Low Country: A Memoir

J. Nicole Jones. Catapult, $26 (240p) ISBN 978-1-948-22686-8
Jones debuts with an intoxicating if puzzling story of her dysfunctional South Carolina family, who ran a mini-empire of hotels and seafood restaurants in Myrtle Beach, S.C. “The South does not own tragedy, but it sure seems to have taken a liking to the region,” she writes. To illustrate, Jones strings together half-true tales of her unconventional upbringing, bankrolled “by tourists who anointed themselves with suntan oil.” She recalls how her father “left us to move to Nashville more than a few times,” in search of country-music stardom, but his and her mother’s dreams were quashed by her “Granddaddy,” a violent, tight-fisted patriarch whose employees were “as afraid of him as we were.” A notorious bootlegger, he opened a number of motels, pancake houses, and bars, where her dad and uncles worked as bartenders and waiters, and tended to arcade games. Her nana endured a lifetime of abuse at the hands of Granddaddy, until a fall left him with his “scalp cut wide open.” From here, Jones gambles on a speculative climax to her family’s story that fails to deliver. While her sentences are finely wrought, they can’t mask a weak narrative spine. This tale of a tourist-trap childhood would make a great beach read, if it weren’t for the unfocused delivery. Agent: Stephanie Delman, Sanford J. Greenburger Assoc. (Apr.)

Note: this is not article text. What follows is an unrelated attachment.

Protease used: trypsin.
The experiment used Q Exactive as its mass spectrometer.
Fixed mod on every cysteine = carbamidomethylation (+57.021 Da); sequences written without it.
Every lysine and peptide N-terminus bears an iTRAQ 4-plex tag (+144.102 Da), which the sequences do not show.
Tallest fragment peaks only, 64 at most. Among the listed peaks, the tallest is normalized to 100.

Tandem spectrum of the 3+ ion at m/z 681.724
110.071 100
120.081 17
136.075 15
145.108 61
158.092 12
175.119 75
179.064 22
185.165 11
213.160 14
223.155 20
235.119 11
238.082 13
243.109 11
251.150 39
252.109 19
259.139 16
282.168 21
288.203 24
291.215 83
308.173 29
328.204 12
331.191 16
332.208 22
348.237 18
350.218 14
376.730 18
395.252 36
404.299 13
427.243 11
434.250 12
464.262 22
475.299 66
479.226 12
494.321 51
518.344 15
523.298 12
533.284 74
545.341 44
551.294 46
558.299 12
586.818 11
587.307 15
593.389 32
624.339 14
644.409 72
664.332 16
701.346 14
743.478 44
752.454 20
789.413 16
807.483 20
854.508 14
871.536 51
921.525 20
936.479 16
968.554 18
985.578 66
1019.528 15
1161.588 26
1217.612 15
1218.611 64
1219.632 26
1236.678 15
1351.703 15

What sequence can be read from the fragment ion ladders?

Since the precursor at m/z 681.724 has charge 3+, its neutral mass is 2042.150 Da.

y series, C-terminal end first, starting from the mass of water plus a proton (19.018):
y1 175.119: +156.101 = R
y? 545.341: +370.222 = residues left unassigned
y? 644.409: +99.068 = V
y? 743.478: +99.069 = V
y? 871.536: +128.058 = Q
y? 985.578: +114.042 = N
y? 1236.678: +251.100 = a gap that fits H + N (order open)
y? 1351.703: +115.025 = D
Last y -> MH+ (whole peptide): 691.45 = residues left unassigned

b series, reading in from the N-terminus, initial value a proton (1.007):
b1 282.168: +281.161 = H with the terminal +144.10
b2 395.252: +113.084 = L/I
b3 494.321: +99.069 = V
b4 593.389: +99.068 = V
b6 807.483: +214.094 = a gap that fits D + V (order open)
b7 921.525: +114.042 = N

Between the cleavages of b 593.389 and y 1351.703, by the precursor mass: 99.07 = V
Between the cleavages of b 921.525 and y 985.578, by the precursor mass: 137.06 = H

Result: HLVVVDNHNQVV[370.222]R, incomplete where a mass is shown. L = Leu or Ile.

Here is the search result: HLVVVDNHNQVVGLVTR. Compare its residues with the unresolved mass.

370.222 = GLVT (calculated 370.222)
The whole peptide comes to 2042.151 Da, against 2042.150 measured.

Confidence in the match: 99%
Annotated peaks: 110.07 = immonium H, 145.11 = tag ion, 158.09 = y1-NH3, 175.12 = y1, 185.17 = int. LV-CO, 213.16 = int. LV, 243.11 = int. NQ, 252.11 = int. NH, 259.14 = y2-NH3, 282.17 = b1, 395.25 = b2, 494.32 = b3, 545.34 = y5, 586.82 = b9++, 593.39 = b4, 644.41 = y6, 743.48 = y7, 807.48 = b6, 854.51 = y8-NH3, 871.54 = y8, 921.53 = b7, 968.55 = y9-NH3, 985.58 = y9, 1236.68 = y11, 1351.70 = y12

Reviewed on : 04/08/2021
Release date: 04/01/2021
Genre: Nonfiction
Paperback - 240 pages - 978-1-64622-123-3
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